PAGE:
Health and economic costs of tuberculosis (TB) are substantial. Bangladesh has the seventh highest burden of tuberculosis and the fourth highest number of people dying from TB in the world. The threat of TB is particularly high in cities like Dhaka, which is home to approximately 10 million people. Global studies suggest that that people suffering from TB are out of work for an average of three to four months, resulting in an average loss of 20 to 30 percent of annual household income. However, TB is preventable and treatable. The U.S. Government has a long history of support for public health in Bangladesh. USAID is helping children like Sabbir and their families to combat TB, and help prevent the spread of disease.
When Sabbir was young, he learned to ride a bike by balancing it against a wall in the winding alleyways where he lives in Dhaka, Bangladesh.
"Riding my bike allows me to roam freely, chat with friends, and spend my time well," he says. But, when he got sick he couldn't ride his bike anymore.
At first, he started getting fevers. He thought he had Typhoid but it didn’t get better even after he was given injections and medicine. Three months later he went back to the local clinic. That's when the doctor diagnosed him with TB and gave him a new set of medicine for another three months. But still, he didn't get better. The medicine caused side effects that affected his emotions and made it hard for him to concentrate in school.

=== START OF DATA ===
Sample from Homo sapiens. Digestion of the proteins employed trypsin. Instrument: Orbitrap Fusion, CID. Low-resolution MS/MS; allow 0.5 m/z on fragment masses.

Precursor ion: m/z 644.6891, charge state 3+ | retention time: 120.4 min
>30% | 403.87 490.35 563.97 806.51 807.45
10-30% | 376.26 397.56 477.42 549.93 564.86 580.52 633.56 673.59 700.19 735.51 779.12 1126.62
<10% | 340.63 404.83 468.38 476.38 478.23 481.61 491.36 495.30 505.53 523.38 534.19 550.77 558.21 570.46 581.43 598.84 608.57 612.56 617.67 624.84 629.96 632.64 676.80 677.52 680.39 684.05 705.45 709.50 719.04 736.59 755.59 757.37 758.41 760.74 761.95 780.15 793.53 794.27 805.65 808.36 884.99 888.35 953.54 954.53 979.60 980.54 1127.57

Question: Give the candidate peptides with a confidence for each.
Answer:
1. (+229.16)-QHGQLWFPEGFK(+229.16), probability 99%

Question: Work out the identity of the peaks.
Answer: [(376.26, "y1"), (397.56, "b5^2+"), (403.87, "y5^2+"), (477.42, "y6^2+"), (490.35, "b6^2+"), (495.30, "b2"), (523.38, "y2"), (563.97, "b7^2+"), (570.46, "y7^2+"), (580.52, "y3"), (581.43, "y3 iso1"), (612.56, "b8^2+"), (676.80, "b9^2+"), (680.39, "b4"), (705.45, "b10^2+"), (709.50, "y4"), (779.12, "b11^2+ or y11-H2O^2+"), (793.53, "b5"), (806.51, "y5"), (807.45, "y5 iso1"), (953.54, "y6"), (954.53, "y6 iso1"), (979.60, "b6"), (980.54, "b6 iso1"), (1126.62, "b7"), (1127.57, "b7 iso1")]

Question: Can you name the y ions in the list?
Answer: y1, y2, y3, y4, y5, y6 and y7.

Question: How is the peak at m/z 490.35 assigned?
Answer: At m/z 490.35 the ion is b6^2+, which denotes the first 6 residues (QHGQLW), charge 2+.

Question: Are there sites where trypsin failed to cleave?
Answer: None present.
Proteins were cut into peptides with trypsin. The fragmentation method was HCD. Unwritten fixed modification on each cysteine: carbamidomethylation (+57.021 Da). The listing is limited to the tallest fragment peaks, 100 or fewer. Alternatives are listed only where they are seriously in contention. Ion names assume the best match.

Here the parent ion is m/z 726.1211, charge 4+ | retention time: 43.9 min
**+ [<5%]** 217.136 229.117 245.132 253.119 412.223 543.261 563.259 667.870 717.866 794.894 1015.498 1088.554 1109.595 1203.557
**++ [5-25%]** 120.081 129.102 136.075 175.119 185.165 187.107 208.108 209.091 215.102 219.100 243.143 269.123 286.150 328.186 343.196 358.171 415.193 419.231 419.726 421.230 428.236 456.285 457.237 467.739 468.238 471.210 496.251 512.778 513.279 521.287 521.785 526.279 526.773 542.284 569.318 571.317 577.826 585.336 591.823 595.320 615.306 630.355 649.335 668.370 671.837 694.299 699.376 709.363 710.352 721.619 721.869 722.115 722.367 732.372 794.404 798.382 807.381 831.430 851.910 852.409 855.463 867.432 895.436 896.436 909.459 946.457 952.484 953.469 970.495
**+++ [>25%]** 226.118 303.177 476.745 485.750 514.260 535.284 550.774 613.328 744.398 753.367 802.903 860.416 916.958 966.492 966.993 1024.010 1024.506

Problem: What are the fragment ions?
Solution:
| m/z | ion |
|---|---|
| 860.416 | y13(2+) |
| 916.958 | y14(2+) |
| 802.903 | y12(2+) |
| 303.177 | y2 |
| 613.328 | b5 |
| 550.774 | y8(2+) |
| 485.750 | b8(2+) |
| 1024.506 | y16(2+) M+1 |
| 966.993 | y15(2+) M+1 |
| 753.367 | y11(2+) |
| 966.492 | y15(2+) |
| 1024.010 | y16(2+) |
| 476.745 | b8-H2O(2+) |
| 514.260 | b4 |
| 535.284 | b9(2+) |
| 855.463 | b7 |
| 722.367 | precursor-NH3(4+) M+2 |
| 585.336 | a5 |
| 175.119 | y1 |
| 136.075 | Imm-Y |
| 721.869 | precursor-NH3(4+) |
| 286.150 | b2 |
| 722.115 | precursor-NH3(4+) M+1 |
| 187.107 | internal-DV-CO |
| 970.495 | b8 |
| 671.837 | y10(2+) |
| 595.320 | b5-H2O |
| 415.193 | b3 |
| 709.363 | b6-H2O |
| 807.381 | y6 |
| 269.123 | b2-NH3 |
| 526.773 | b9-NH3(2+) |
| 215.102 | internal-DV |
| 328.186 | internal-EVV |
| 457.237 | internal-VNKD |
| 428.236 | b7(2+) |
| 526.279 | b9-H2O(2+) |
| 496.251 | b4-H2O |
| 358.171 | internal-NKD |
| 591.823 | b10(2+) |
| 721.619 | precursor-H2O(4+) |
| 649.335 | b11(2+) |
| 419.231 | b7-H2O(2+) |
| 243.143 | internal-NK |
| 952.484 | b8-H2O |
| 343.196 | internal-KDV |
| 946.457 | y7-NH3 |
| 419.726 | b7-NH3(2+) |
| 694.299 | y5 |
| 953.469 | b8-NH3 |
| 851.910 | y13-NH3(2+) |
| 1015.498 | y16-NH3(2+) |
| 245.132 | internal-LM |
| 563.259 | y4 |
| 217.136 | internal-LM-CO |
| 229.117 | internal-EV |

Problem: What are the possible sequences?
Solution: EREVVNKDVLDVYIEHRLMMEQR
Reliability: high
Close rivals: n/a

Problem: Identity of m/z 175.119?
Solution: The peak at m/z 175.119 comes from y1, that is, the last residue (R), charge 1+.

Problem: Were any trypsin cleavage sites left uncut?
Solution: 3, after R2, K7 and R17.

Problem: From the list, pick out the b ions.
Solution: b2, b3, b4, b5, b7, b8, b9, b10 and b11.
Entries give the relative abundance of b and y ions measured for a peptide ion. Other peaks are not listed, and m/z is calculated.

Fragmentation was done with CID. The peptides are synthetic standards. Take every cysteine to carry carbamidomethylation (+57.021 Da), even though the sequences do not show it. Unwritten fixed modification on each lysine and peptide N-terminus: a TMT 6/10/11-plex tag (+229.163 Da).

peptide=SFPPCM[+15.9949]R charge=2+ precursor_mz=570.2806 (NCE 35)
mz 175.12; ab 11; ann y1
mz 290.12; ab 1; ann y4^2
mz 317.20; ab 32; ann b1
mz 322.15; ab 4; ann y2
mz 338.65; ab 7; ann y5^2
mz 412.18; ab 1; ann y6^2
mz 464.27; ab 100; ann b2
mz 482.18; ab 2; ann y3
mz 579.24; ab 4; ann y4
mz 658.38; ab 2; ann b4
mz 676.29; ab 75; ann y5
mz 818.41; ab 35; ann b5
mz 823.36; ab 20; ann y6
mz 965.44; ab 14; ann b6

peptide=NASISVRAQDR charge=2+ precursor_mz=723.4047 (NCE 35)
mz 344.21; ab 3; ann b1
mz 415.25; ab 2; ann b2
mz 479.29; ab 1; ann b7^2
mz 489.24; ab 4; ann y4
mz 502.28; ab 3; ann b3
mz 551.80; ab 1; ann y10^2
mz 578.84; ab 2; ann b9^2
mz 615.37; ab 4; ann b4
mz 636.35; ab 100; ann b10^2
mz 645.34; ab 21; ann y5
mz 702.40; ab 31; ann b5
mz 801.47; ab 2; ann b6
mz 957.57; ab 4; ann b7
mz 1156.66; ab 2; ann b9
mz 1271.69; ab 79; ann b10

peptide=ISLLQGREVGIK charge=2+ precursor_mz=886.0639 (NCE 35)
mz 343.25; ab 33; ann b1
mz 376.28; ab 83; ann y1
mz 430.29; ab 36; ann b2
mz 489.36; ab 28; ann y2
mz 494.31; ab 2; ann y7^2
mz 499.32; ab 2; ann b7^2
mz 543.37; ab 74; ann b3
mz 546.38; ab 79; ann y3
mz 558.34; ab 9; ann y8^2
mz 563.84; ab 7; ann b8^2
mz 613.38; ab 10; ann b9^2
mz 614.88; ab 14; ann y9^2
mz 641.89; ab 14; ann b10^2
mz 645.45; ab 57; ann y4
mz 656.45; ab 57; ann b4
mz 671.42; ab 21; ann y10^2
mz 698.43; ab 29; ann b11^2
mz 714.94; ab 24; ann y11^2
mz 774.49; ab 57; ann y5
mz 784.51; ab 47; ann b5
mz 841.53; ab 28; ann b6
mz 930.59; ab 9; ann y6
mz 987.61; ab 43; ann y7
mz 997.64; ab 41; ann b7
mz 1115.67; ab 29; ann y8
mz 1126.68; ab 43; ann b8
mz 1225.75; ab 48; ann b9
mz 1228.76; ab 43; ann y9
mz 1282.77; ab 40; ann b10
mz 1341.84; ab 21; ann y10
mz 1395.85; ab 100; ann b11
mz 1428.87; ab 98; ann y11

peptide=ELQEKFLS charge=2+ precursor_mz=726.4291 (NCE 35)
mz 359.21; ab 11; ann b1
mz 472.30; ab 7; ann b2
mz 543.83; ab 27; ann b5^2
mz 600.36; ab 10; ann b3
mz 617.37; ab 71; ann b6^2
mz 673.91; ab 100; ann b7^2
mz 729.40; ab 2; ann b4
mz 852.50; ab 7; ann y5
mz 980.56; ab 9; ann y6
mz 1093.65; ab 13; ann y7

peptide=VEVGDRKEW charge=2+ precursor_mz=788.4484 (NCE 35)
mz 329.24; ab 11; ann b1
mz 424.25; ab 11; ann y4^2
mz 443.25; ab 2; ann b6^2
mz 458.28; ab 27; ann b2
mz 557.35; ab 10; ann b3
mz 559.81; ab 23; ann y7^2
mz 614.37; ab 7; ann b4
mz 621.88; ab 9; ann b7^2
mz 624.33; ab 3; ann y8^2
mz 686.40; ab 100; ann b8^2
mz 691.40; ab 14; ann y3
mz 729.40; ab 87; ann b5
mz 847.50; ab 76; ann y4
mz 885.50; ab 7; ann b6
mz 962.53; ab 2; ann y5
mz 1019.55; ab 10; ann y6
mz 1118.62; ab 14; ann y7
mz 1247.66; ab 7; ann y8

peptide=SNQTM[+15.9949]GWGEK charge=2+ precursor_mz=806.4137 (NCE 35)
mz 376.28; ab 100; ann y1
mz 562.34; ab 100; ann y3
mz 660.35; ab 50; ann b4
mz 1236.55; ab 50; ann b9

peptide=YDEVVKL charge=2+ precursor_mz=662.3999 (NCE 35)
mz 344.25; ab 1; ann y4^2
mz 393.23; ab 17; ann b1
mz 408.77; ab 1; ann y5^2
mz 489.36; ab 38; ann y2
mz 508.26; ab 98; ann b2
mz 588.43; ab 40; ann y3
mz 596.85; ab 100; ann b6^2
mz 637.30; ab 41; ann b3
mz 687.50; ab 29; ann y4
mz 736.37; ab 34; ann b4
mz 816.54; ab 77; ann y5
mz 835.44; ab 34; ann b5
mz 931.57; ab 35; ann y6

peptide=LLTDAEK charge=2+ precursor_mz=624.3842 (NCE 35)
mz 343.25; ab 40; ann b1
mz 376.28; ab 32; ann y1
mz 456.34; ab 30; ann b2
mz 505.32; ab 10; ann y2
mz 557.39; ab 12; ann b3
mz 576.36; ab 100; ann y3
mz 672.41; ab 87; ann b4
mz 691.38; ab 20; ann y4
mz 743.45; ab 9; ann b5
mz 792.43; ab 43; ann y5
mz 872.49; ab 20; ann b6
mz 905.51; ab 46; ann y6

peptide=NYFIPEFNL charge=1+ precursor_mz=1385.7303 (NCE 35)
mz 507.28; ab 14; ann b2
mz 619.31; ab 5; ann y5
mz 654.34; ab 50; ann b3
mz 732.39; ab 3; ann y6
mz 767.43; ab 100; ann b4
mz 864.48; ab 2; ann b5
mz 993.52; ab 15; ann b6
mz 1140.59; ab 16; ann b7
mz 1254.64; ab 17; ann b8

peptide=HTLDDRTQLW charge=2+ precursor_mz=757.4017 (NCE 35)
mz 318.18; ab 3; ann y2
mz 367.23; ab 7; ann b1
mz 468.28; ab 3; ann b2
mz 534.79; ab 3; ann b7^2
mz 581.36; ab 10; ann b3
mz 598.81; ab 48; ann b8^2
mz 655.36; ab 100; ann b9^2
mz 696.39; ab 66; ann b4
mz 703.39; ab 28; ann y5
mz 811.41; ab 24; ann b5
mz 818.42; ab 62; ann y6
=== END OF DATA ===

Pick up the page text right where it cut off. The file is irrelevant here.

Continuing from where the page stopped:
Worldwide TB is a dangerous health hazard. TB is a bacterial disease that is passed from a sick person through coughing, sneezing or by air. In Bangladesh, about 50,000 people die from TB every year. With the proper treatment, TB can easily be cured.
But, there is another type of TB—Multi-Drug-Resistant TB or MDR-TB that is less known. This type of TB became resistant to medication after patients with TB didn't regularly or properly take their medication. That's why the TB medicine doesn't have the intended effect.
Eventually, Sabbir was referred to theNational Institute of Diseases of Chest and Hospital (NIDCH) in Dhaka where they discovered he had this rarer form of TB—MDR-TB.
"For MDR-TB patients like Sabbir, they remain extremely weak and can’t manage to go to the health center. So, we provide medical treatment to those people at their home," explains Rahman, a Directly Observed Treatment provider.
"When I met Sabbir for the first time, it seemed to me that he wouldn’t survive. I used to go to Sabbir’s residence on a daily basis and treat him with medicine and injection. Sabbir started to recover his health slowly – he gained weight, and started interacting, walking and gradually started playing."
Now, Sabbir is back up and riding his bike and making mischief with his friends.